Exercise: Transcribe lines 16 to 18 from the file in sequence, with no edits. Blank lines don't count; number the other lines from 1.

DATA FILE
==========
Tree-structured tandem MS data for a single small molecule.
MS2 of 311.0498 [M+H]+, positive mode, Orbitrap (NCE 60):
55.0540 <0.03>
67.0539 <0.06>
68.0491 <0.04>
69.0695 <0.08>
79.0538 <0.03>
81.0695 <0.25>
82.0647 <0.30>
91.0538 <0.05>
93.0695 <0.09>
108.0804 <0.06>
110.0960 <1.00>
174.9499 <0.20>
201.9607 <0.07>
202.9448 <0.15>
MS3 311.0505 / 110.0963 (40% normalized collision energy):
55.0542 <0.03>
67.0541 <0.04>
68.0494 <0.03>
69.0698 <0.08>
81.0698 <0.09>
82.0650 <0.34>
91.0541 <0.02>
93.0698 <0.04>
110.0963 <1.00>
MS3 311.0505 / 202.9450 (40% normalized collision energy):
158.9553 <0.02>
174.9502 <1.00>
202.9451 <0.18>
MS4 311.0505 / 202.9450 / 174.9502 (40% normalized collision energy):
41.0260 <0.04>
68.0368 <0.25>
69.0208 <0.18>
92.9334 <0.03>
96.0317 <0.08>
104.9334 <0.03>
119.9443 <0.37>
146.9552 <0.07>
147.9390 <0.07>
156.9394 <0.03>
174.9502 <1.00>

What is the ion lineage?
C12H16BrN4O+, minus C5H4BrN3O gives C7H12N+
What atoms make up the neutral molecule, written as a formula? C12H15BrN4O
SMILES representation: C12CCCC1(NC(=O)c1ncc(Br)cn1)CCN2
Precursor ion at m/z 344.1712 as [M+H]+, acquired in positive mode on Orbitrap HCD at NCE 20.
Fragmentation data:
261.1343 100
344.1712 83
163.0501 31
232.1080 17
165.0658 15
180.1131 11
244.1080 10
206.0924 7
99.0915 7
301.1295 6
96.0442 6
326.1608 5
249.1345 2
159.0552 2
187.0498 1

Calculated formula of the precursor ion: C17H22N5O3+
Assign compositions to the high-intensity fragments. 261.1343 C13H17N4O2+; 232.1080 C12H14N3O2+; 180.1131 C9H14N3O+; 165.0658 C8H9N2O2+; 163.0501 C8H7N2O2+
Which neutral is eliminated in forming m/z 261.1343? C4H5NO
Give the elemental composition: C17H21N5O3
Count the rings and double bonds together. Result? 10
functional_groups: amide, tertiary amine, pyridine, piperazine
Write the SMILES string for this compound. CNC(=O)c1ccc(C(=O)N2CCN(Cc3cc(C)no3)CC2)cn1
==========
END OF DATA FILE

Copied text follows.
202.9448 <0.15>
MS3 311.0505 / 110.0963 (40% normalized collision energy):
55.0542 <0.03>